[EM] Free Association / Delegable Proxy FAQ - DP and proxy questions

Abd ul-Rahman Lomax abd at lomaxdesign.com
Sat Mar 4 19:55:20 PST 2006

At 07:12 AM 3/2/2006, Jan Kok wrote:
>About DP:
>In political or government organizations that deal with many different
>issues, wouldn't it make more sense for people to have multiple
>proxies to represent them on different issues?  For example, I might
>have a hard time finding one proxy who would represent my views on all
>the issues that concern me.  I would like to have one proxy who is an
>expert in voting methods and supports my favorite method to represent
>me regarding voting reform; I'd like another person who specializes in
>drug war issues and supports my views to represent me regarding drug
>war issues.  And so on.

What makes sense is to have organizations to deal with each issue;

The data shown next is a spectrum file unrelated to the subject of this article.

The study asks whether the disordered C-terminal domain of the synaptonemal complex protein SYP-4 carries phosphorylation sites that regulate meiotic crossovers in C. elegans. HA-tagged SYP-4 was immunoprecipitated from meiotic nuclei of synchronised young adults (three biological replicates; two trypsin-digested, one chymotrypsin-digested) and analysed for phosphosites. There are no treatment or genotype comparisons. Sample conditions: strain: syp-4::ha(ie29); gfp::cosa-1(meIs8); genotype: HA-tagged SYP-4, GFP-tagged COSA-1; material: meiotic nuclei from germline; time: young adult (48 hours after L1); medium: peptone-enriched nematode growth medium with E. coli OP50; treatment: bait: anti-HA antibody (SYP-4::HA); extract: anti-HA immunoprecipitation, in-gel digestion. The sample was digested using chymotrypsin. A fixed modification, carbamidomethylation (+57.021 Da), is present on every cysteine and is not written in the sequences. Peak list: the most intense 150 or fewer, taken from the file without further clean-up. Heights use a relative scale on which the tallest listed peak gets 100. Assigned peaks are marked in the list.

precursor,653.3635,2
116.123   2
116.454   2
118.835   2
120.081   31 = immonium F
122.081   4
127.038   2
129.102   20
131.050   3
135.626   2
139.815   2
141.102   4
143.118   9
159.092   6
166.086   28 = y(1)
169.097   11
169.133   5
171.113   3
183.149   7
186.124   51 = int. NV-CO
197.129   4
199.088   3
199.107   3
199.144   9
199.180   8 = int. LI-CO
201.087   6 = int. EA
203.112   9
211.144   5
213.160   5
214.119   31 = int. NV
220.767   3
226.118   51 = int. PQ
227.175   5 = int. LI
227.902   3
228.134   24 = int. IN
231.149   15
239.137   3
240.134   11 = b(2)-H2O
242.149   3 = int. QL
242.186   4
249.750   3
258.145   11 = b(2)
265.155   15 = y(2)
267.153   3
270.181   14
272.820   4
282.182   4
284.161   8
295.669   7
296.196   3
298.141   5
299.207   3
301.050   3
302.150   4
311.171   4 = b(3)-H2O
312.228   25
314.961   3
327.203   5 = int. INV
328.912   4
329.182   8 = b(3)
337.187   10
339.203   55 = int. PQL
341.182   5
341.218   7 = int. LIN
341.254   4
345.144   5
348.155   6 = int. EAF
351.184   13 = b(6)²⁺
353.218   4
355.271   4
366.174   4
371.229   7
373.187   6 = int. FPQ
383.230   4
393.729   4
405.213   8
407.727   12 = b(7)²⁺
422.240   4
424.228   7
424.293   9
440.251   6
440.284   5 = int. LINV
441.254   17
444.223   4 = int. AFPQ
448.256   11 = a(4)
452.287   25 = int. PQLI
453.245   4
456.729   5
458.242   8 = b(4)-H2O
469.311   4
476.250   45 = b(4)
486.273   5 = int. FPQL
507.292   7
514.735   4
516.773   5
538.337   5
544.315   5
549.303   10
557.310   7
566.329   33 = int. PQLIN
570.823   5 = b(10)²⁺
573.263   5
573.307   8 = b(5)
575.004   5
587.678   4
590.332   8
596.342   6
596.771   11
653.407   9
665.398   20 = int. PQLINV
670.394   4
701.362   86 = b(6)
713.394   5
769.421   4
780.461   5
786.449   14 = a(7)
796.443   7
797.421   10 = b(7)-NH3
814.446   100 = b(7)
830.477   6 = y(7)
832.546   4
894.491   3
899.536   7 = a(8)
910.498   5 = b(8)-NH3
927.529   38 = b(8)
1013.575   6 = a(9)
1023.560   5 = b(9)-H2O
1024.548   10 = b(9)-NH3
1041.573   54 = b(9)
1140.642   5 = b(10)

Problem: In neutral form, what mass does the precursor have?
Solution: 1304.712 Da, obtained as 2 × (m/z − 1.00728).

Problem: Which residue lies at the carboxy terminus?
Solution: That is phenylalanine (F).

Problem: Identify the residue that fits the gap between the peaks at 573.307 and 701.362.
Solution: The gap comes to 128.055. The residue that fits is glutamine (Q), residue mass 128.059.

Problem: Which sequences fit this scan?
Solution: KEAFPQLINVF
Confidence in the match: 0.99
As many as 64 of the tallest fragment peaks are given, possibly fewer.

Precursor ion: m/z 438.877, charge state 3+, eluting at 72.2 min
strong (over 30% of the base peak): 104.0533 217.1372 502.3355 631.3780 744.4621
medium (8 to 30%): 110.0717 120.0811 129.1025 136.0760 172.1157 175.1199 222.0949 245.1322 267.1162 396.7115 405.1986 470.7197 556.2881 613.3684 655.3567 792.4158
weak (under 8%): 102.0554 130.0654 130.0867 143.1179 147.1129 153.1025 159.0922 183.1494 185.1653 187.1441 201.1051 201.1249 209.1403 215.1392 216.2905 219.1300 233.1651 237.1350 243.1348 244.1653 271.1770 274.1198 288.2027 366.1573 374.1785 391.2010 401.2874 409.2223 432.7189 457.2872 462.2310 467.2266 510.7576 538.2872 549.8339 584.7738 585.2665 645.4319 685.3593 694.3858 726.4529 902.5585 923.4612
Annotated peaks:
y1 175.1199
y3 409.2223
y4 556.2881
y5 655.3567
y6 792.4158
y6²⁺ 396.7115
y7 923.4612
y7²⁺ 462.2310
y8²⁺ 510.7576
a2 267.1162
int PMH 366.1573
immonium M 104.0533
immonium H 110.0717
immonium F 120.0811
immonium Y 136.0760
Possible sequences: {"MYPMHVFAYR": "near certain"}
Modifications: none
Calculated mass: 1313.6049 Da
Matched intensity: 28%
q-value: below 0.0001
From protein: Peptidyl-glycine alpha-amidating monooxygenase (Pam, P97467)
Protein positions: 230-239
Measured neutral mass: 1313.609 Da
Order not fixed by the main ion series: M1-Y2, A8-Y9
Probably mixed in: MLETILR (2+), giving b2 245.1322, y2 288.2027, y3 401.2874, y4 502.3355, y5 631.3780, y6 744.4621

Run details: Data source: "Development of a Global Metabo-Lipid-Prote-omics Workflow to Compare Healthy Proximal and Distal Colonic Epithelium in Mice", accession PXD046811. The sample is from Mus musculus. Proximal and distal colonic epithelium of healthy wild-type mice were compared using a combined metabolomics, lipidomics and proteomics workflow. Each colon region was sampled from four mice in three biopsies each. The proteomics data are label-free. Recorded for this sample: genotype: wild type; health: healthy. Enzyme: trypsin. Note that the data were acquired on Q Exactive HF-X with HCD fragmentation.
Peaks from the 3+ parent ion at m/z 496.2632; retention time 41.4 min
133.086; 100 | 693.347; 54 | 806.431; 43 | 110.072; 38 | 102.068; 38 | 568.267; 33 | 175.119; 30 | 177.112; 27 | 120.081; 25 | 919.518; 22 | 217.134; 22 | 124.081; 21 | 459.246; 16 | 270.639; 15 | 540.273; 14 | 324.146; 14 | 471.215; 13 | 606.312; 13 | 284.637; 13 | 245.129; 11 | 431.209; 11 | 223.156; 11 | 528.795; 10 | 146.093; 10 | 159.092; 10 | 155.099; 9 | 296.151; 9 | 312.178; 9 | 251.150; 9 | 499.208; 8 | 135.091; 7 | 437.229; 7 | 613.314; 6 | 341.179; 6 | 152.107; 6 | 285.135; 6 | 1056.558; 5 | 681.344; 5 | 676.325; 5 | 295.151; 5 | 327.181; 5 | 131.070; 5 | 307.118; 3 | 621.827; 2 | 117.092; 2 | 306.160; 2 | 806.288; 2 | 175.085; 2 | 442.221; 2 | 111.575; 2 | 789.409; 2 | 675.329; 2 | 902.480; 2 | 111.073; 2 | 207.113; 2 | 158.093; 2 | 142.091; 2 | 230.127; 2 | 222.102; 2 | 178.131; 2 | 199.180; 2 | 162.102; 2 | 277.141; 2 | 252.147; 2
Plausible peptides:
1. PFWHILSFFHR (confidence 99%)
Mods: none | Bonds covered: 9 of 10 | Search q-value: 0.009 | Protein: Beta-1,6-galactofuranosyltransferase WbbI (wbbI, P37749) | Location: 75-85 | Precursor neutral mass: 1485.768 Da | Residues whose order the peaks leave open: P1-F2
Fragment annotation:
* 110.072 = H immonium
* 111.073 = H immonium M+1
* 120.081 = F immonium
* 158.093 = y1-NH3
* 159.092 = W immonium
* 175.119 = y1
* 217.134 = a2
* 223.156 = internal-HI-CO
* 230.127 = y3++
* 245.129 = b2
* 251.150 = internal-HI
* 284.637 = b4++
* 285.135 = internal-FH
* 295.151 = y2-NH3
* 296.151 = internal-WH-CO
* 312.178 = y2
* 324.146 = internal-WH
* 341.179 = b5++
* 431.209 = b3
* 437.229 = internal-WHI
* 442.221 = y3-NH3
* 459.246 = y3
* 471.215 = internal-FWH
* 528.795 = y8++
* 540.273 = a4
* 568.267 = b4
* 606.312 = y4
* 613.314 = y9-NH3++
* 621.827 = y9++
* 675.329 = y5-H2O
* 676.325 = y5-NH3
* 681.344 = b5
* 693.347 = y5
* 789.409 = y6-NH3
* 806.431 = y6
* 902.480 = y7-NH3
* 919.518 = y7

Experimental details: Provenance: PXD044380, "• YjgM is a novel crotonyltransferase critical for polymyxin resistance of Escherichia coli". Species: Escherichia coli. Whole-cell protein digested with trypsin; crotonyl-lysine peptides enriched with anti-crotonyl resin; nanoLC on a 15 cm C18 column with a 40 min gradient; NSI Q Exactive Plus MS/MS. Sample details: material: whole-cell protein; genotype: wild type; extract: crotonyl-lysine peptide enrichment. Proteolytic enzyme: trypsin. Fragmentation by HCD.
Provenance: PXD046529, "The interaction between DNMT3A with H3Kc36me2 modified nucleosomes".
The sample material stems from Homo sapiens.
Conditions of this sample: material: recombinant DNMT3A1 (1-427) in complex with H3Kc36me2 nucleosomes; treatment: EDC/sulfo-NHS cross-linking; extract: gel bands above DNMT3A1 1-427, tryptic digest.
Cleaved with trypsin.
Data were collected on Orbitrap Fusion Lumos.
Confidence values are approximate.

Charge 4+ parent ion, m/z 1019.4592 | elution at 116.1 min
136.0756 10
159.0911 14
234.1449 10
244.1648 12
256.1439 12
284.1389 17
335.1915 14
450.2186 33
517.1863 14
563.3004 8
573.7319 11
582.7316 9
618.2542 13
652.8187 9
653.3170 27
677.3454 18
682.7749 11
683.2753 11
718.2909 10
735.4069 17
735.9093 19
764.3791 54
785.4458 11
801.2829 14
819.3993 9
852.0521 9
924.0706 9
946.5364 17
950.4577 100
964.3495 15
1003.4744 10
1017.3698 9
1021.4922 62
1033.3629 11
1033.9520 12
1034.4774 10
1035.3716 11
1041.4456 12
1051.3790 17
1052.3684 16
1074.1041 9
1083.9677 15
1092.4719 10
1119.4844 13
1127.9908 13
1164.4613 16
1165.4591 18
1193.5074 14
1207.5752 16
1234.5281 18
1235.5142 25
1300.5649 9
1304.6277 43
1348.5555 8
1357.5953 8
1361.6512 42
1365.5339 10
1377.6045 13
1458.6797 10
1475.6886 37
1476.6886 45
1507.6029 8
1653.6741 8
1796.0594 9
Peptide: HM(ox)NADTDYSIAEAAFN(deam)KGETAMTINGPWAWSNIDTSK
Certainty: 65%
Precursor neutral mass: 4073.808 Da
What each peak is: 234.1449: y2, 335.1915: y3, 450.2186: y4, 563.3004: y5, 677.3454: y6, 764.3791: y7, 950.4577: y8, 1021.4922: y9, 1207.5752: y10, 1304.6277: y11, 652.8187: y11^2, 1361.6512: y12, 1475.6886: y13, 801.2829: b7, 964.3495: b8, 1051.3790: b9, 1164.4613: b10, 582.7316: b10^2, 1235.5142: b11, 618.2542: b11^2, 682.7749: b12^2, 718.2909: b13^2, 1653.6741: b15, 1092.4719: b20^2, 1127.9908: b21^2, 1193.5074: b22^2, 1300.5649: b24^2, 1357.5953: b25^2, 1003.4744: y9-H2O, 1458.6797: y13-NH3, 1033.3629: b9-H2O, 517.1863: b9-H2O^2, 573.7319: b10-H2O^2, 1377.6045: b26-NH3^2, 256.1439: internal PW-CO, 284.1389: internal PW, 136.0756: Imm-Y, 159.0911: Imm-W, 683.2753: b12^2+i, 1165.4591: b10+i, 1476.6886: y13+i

then the "universal* organization (i.e., the government, or, much 
more easily, the general political advisory organization) would 
synthesize the various general agreements that form in the 
specialized organizations. The general political organization proxies 
should be chosen for general trustworthiness; for them expertise in 
specific areas is not necessary.

>For communication from the top down, it seems to me that existing
>newsletter mechanisms work reasonably well.

Who controls what is in the newsletter?

>   For example, I get
>newsletters from various legislators and PACs that tell me about
>upcoming and past legislation, and how those legislators voted or
>intend to vote.  In a DP organization, those communications need to
>get passed down in a timely manner, so people can discuss items of
>disagreement with their immediate proxies, or switch proxies if they

Proxies will use newsletters to communicate with those they